Since 2011, I’ve worked as a locum GP in Portugal’s national health service, where patients pay five euros for each appointment with a GP. Many people are exempt from paying, for exemple pregnant women, children up to 12 years of age, unemployed people receiving benefits, and patients who have had transplants.
The co-payment to see a GP was 2.25 euros until 2011, but this figure increased the following year to five euros as part of austerity measures implemented by the then Conservative government.
As a health professional, I have mixed feelings about people having to pay five euros every time they need to see a GP. Five euros may not seem like a lot, but it is important to realize that salaries are very low in Portugal compared to Western European standards. The minimum wage is currently set at 530 euros per month. Approximately 13% of the Portuguese population earn the minimum wage. Considering that patients also pay co-payments for drugs and even higher co-payments to attend the emergency department (20.6 euros) and hospital outpatient consultations (7.75 euros), out-of-pocket expenses for even non-serious complaints can become considerable for the average citizen using the country’s national health service.
Personally I’ve found that co-payments often cause delays to consultations, as patients have to make a payment to administrative staff before seeing the doctor, and there are often long lines of people waiting their turn to pay, particularly during peak times such as the early morning. This means that I often lose precious time when I could be seeing patients, and may only see the first patient of the day at 08h15 rather than at 08h00, thus creating delays downstream (consultations are booked every 15 to 20 minutes depending on the GP practice) as well as frustrations for both me and my patients.
I also feel that the introduction of higher co-payments drove a lot of people to purchase private health insurance, as co-payments to see private GP’s and private hospital doctors are often less than five euros. This makes private medicine extremely competitive with the public system. Moreover, patients who use the private health system for most of their healthcare needs only resort to state GPs for certain things that only they can do and which are not so clinical, like issuing sick leave. This can generate additional frustrations and a lack of professional satisfaction as challenging clinical problems are being transferred to private doctors, which leaves us with far less interesting tasks. This has implications, for instance, in terms of attracting more doctors to primary care if they perceive it as being mostly about carrying out menial tasks.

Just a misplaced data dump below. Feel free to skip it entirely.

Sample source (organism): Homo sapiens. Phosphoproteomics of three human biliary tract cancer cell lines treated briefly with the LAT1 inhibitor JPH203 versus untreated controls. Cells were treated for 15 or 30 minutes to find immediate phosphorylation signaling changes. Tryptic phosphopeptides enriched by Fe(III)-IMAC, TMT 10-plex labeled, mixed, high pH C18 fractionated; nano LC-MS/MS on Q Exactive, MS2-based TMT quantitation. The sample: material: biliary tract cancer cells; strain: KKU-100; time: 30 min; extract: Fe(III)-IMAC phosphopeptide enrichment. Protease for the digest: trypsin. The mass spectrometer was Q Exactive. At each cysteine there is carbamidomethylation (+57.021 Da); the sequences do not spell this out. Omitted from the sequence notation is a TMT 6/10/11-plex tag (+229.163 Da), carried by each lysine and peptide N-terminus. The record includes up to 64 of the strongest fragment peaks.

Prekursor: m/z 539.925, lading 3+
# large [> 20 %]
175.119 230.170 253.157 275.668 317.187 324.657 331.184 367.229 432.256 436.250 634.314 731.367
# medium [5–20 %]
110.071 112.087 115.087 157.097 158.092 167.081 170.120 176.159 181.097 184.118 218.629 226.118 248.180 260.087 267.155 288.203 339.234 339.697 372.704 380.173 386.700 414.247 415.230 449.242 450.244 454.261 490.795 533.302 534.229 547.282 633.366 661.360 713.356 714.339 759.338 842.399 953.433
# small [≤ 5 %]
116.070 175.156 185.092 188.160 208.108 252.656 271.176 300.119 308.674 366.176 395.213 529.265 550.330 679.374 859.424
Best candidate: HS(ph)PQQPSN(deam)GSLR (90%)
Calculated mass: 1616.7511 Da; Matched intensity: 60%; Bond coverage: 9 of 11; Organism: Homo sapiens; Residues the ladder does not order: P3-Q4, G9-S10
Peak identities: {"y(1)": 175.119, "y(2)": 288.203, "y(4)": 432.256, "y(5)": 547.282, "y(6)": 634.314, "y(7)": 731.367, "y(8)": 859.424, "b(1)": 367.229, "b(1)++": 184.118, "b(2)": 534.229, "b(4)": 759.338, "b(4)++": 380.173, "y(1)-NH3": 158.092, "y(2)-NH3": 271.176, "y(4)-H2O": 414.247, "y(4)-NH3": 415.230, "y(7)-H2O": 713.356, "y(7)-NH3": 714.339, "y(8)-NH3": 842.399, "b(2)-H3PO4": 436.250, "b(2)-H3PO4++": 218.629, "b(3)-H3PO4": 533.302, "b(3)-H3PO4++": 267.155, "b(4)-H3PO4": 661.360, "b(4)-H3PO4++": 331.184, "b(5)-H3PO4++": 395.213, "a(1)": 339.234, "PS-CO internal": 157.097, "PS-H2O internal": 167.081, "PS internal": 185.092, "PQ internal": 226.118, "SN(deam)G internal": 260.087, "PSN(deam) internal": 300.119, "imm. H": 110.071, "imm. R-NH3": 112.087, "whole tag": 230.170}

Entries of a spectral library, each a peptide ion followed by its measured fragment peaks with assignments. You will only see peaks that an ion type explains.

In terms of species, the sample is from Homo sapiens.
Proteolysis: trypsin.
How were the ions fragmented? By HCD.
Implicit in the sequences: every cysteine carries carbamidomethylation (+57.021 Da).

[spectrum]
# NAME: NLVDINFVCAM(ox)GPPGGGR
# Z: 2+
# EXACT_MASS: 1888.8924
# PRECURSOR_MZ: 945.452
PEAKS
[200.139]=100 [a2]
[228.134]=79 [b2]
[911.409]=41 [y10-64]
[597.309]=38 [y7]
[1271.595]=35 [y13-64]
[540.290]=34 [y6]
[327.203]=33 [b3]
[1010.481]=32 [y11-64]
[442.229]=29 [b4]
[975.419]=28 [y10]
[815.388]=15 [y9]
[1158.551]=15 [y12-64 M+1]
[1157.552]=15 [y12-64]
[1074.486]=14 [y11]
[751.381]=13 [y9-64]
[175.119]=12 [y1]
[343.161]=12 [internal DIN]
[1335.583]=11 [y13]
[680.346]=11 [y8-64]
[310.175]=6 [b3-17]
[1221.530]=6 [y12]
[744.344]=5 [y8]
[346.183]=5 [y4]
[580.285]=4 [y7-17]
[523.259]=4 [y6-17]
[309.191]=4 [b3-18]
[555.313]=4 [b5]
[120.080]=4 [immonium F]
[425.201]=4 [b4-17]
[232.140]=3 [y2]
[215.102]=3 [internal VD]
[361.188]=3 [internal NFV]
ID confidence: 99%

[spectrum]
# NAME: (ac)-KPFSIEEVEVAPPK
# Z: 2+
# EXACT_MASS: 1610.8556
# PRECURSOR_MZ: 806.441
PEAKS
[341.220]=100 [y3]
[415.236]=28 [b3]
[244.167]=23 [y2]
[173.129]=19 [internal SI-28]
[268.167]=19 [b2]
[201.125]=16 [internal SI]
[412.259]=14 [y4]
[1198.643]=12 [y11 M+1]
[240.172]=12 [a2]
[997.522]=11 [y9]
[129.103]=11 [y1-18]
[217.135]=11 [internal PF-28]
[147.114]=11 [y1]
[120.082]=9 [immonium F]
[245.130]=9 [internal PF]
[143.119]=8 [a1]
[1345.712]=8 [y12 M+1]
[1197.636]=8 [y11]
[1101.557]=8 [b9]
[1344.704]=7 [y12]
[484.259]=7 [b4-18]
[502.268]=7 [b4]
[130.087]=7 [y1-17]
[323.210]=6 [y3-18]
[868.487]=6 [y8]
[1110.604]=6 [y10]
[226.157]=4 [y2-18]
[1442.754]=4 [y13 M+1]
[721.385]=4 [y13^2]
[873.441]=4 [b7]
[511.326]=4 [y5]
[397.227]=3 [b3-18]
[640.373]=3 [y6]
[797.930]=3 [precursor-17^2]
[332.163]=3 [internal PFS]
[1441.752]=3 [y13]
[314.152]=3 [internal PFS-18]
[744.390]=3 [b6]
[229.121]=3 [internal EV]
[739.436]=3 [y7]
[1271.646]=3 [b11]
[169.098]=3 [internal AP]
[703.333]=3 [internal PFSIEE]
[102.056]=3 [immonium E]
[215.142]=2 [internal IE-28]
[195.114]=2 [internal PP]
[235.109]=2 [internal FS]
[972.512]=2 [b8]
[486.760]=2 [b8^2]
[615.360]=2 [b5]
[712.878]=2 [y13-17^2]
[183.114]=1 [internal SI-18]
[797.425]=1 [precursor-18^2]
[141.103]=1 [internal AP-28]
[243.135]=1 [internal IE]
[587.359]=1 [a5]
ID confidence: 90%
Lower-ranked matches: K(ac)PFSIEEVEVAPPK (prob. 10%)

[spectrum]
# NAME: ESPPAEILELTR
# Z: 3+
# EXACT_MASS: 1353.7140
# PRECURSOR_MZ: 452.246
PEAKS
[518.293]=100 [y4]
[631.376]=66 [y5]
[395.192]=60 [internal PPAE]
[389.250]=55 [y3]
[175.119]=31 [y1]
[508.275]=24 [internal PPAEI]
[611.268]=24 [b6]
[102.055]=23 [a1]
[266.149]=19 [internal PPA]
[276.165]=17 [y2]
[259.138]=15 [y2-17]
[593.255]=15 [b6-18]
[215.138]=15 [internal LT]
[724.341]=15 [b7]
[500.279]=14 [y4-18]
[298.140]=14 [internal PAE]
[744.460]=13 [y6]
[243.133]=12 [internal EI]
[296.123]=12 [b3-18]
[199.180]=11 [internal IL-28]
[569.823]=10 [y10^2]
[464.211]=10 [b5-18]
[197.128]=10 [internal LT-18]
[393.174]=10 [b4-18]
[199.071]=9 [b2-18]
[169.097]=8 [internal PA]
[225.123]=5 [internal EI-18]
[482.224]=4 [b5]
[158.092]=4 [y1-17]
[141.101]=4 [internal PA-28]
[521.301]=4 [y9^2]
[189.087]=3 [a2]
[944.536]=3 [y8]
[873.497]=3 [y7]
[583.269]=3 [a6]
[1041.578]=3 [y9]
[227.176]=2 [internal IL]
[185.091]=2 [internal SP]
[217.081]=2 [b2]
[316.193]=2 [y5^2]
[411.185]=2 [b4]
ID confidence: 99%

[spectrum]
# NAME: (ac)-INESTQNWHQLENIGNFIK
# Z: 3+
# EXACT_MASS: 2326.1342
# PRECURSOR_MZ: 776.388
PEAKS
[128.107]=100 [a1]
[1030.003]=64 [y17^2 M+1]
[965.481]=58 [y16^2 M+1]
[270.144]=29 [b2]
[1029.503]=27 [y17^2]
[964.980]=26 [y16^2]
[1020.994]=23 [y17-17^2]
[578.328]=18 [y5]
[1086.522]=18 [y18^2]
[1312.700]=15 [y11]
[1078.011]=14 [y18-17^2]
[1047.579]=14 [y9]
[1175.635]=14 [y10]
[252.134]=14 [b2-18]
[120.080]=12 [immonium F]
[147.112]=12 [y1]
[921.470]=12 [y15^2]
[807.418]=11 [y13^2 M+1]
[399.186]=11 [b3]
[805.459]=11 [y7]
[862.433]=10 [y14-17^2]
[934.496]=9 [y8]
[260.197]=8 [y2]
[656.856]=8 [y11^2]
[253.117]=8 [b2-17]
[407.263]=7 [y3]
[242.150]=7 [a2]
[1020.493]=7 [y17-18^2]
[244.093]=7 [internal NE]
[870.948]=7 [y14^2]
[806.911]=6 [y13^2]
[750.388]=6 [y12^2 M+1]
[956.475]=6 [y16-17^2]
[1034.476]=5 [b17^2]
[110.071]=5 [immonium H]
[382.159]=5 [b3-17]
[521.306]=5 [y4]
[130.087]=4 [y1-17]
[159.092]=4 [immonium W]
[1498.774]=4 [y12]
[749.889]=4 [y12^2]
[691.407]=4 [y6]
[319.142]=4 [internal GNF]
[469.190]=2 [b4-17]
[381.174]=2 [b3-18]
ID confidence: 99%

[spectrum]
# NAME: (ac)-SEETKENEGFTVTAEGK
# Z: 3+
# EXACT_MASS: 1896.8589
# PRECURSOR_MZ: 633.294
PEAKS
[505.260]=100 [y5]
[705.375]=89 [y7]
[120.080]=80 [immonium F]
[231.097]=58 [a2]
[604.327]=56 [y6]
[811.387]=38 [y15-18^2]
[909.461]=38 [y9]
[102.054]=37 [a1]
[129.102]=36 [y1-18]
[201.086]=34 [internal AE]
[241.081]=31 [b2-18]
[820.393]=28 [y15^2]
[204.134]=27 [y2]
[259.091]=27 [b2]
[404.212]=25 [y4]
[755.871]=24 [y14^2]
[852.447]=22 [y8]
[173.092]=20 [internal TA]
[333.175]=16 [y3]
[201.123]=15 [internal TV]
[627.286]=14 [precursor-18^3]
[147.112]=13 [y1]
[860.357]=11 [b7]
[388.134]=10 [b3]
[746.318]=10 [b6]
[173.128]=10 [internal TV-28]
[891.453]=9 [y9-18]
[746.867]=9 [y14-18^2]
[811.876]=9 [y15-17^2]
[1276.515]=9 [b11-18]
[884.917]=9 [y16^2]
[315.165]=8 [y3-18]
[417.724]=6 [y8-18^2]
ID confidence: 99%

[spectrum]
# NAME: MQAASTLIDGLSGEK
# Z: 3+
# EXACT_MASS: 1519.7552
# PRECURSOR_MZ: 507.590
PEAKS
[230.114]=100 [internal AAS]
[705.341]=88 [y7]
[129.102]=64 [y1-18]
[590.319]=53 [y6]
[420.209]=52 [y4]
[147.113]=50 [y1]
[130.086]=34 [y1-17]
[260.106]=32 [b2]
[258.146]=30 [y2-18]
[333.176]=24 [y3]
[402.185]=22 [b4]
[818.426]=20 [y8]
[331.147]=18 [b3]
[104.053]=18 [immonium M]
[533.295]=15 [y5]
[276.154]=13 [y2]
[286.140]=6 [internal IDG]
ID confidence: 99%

From my experience, patients also feel a certain sense of entitlement when they make a co-payment to see the GP. When you pay for a service, you’re more likely to feel you have more negotiating power to demand something, even if the patient’s expectations may seem unreasonable for a GP (e.g. patient requesting expensive tests which the GP may not feel are clinically indicated). Moreover, patients often try to get their money’s worth by using the consultation to sort out multiple rather than a single problems, which can frequently lead to lenghty consultations as I explained above. It is therefore not easy to balance the patient’s expectations with the limitations of a public system where there’s very limited time and resources.
Co-payments in Portugal are called “moderating fees,” meaning they’re aimed at moderating the use of healthcare services. And even though this may be the case in certain situations, where one will think twice before seeing the doctor for self-limited illness for exemple, it may shift demand for health care towards those that have less need but more ability to pay. In other words, co-payments may foster the inverse care law.
The current liberal (socialist) Government has said it wants to lower these co-payments this year, which would be good news for most Portuguese citizens, who have already withstood very tough austerity measures since 2011. Austerity measures have generated a lot of unemployment and emigration, which has led to an increasingly aged, multi-morbid population staying behind, while a substantial proportion of the working-age population, who fund the national health service through their taxes, has left.
Although deep down I wish co-payments didn’t exist and patients were able to access truly free and high-quality publically funded healthcare, the system has to remain sustainable (it seems increasingly unsustainable to me) and therefore I am aware that is very unlikely to happen anytime soon.
See also: Should patients pay to see the GP?
Tiago Villanueva is assistant editor, The BMJ, and a locum GP in the Portuguese national health service.